Blowzabella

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Blowzabella
Blowzabella at Folkiri 2018 in Le Mans
Blowzabella at Folkiri 2018 in Le Mans
Background information
OriginLondon, England
Genres
Years active1978–present
Websiteblowzabella.co.uk
MembersAndy Cutting
Jo Freya
Paul James
Gregory Jolivet
Dave Shepherd
Barn Stradling
Jon Swayne
Past membersDave Armitage
Nigel Eaton
Chris Gunstone
Ian Luff
Bill O'Toole
Sam Palmer
Dave Roberts
Cliff Stapleton

Blowzabella is an English band who play bagpipes, hurdy-gurdy and an array of acoustic instruments to produce a driving, drone-based sound influenced by British and European traditional dance music. Many of their tunes[which?] have become standards in the modern folk repertoire.

Current members[edit]

Andy Cutting (diatonic button accordion)
Jo Freya (clarinet, saxophone vocals)
Paul James (bagpipes, saxophones)
Dave Shepherd (fiddle)
Barn Stradling (bass guitar)
Jon Swayne (bagpipes, saxophones)

History[edit]

Since the band formed in the Autumn of 1978, Blowzabella’s music has evolved from simple performances of traditional English and European dance tunes to more complex arrangements of tunes composed by themselves that is based on British and European folk music traditions. Over the years the line-up of the band has changed, and the signature wall of sound has evolved too, while staying true to a set of basic principles that were there from the start - the use of drones and unusual instruments, memorable tunes, an emphasis on strong rhythmic playing and improvisation around the melody, harmonies and rhythms so that every piece can develop over time through live performance.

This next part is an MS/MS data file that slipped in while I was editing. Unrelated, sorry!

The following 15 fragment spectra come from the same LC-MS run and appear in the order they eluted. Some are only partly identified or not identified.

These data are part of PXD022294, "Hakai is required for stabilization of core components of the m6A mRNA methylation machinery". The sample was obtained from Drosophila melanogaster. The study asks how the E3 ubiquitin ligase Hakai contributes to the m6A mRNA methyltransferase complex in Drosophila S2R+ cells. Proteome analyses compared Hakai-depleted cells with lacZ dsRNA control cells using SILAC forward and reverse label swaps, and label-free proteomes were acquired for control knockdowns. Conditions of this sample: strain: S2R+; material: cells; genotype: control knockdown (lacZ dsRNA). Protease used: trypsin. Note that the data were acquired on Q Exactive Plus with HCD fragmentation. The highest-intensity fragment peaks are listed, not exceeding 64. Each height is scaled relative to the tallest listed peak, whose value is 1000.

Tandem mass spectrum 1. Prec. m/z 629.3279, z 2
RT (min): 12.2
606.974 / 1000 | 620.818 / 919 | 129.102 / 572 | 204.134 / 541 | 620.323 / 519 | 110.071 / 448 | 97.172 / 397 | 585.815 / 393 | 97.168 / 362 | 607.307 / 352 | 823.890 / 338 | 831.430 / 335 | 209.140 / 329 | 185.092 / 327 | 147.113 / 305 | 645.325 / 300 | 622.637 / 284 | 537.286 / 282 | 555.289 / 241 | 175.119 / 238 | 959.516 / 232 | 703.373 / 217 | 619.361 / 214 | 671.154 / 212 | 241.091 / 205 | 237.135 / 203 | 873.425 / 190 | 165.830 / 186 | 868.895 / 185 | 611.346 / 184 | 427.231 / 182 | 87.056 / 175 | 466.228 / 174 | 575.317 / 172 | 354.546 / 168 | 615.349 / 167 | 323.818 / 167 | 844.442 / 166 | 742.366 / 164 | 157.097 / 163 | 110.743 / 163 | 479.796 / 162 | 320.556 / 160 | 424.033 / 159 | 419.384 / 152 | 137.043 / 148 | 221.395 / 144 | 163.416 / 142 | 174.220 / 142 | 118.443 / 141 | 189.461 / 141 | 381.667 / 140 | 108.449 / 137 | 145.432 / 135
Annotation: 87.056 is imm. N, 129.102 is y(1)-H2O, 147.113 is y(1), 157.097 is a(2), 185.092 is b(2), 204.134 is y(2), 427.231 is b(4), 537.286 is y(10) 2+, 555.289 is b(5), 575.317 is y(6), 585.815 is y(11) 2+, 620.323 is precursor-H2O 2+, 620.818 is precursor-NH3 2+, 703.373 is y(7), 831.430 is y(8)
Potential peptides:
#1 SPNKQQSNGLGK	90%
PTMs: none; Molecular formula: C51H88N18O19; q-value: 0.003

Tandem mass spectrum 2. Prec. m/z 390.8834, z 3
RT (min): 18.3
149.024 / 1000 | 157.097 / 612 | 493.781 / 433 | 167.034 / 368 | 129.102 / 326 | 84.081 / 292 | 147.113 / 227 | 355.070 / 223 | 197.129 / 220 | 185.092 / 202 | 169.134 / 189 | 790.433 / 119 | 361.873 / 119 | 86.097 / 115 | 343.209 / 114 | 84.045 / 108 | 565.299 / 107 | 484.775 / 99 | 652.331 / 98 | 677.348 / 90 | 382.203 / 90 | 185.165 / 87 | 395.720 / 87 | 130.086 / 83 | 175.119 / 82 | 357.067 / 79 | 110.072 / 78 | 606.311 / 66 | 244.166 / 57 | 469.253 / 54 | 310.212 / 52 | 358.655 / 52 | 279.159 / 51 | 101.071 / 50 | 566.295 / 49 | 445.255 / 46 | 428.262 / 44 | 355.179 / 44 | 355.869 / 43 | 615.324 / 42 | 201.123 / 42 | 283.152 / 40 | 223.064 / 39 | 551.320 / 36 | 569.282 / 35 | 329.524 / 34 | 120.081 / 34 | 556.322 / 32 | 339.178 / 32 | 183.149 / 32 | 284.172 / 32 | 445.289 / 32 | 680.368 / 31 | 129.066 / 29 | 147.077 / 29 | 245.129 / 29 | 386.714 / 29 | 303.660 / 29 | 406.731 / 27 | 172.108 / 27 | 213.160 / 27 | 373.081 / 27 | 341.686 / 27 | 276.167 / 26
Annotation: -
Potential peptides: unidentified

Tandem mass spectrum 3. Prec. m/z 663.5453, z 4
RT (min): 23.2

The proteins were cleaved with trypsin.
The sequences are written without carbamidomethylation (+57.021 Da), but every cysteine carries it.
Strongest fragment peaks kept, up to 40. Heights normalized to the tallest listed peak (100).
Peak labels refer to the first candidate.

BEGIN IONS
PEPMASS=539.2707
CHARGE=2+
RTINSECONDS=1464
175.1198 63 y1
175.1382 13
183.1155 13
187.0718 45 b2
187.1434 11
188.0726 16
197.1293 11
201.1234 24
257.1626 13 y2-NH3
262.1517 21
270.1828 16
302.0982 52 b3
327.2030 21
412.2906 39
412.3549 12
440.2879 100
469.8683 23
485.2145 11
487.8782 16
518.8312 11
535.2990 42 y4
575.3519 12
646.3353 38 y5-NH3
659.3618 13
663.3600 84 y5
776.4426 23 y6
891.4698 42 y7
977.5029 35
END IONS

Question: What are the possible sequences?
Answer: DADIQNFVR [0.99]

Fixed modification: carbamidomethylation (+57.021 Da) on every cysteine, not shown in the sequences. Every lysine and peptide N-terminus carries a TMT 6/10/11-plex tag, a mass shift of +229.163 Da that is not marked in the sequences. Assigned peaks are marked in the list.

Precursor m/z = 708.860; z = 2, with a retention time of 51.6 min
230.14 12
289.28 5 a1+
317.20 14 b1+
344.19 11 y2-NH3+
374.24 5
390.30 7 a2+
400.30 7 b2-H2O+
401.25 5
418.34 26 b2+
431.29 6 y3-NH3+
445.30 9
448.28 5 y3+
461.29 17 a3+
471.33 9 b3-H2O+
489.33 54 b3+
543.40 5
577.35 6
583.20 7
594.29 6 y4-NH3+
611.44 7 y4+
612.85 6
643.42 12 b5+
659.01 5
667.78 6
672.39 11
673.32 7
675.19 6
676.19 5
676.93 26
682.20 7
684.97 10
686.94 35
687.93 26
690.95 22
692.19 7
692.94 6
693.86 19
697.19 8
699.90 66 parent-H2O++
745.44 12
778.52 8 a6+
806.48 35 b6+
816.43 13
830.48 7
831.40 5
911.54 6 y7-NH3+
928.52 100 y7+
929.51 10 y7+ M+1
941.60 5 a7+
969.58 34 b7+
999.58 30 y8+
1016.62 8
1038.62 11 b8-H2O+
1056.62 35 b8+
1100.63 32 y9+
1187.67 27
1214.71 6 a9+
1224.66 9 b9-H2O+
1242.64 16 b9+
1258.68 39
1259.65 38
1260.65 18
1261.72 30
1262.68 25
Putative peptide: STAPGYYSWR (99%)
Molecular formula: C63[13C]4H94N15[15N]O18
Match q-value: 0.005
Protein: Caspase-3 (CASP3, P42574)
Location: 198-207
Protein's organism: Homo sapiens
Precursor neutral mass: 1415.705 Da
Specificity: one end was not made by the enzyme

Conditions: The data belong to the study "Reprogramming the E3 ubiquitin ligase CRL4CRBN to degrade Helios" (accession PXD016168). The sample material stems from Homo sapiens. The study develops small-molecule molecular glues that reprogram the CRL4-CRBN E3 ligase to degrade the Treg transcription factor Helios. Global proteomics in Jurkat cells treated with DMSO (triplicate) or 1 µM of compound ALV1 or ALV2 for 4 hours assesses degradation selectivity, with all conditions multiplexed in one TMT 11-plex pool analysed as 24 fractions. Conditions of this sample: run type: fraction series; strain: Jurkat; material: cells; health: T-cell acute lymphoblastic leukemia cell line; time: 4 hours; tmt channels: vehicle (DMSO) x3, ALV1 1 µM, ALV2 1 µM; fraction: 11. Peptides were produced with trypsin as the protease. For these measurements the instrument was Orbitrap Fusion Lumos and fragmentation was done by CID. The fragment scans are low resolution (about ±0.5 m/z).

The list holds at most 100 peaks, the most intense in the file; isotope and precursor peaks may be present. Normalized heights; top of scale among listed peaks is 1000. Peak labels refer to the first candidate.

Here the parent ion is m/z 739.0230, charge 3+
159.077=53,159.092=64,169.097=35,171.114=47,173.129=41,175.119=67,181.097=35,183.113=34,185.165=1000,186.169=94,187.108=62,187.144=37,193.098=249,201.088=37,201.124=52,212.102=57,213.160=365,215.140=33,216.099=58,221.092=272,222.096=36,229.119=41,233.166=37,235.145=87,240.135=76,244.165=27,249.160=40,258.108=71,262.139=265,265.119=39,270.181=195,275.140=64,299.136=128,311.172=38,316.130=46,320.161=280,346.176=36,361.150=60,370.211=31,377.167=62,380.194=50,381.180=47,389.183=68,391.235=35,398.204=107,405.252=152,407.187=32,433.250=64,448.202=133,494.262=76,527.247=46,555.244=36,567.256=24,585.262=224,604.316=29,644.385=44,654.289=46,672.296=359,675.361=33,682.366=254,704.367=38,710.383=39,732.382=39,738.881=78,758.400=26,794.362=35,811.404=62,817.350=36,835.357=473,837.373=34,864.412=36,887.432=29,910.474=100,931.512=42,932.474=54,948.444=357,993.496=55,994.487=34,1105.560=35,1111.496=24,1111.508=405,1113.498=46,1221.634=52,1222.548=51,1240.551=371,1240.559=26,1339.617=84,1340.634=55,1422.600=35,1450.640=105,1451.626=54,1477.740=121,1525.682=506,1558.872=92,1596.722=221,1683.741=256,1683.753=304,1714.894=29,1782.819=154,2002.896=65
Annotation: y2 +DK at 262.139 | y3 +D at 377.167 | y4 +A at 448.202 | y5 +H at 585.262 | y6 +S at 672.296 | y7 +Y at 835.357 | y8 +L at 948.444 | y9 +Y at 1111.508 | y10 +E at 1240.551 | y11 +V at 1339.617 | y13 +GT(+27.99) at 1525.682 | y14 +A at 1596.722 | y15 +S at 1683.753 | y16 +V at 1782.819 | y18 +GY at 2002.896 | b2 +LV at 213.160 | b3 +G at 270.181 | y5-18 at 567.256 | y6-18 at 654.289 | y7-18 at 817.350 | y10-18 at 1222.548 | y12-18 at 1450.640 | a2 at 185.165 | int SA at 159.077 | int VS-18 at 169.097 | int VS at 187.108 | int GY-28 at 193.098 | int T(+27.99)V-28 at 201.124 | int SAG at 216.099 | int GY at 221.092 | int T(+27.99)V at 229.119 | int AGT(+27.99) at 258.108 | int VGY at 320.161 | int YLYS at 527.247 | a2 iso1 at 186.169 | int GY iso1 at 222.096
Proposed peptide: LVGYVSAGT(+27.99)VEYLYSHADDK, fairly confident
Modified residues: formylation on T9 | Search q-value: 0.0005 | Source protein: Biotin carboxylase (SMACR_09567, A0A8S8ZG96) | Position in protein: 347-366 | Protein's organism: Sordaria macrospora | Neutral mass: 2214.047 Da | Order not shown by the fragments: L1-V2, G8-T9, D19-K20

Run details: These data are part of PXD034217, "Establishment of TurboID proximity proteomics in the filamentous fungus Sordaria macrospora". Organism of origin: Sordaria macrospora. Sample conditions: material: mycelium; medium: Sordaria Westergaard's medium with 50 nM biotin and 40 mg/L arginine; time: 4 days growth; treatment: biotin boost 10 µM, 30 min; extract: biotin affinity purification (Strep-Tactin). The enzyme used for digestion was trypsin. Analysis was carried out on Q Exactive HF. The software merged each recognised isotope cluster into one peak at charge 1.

Blowzabella was formed in Whitechapel, London in the autumn of 1978 by Bill O’Toole (bagpipes, flutes) from Sydney, Australia; Jon Swayne (bagpipes, flutes) from Glastonbury, Somerset; Sam Palmer (hurdy-gurdy), Chris Gunstone (bouzouki, tapan) and Dave Armitage (melodeon, percussion, bass curtal) who are all from London. Dave Roberts (melodeon, percussion) joined in late 1979 when Bill returned to Australia. Before the band was named Blowzabella some of them played occasionally with Paul James (bagpipes, woodwinds), Juan Wijngaard (hurdy-gurdy), Peter Lees (Hammered dulcimer) and Cliff Stapleton (recorder, hurdy-gurdy).

The band's name was taken from an English jig "Blowzabella" and bawdy drinking song "Blowzabella My Bouncing Doxie", popular in the late 17th century and early 18th century. The band discovered the tune while researching for bagpipe repertoire in the Vaughan Williams Memorial Library. The name, with its combination of "blow" and "bella", summed up the band's sound.

In late 1979, Bill O'Toole returned to Australia and Dave Roberts (melodeon, percussion) joined the group. In 1980, Dave Armitage left the band and Paul James (bagpipes, woodwind) and Cliff Stapleton (hurdy-gurdy) joined. Paul James became the band's manager, organising their live performances and recordings. The band recorded their first album Blowzabella in 1982 with Chris Gunstone, Paul James, Dave Roberts, Sam Palmer, Cliff Stapleton and Jon Swayne. Chris Gunstone left soon after and Dave Armitage rejoined the band for a brief period. In 1982, Dave Shepherd (fiddle, five-string fiddle, viola d'amore) joined.[1] He had previously played in bands with Dave Roberts and Paul James. The band recorded the album In Colour in 1983 with Dave Armitage, Paul James, Sam Palmer, Dave Roberts, Dave Shepherd, Cliff Stapleton and Jon Swayne and guests Max Johnson, Dave Mitchell, John Spires (of the Dead Sea Surfers) and Clash and Generation X drummer Terry Chimes. Later that year, after a tour that included a trip to play at Vancouver and Winnipeg folk festivals, Samuel Palmer left. In 1984, the band recorded album Tam Lin with Frankie Armstrong and Brian Pearson, and the album Bobbityshooty with Dave Armitage, Paul James, Dave Roberts, Dave Shepherd, Cliff Stapleton and Jon Swayne. In 1985, Dave Armitage and Cliff Stapleton left and Nigel Eaton (hurdy-gurdy) and Ian Luff (bass guitar, cittern, mandola, darabuka) joined the band and they recorded the album The Blowzabella Wall of Sound in 1986 with Nigel Eaton, Paul James, Ian Luff, Dave Roberts, Dave Shepherd and Jon Swayne.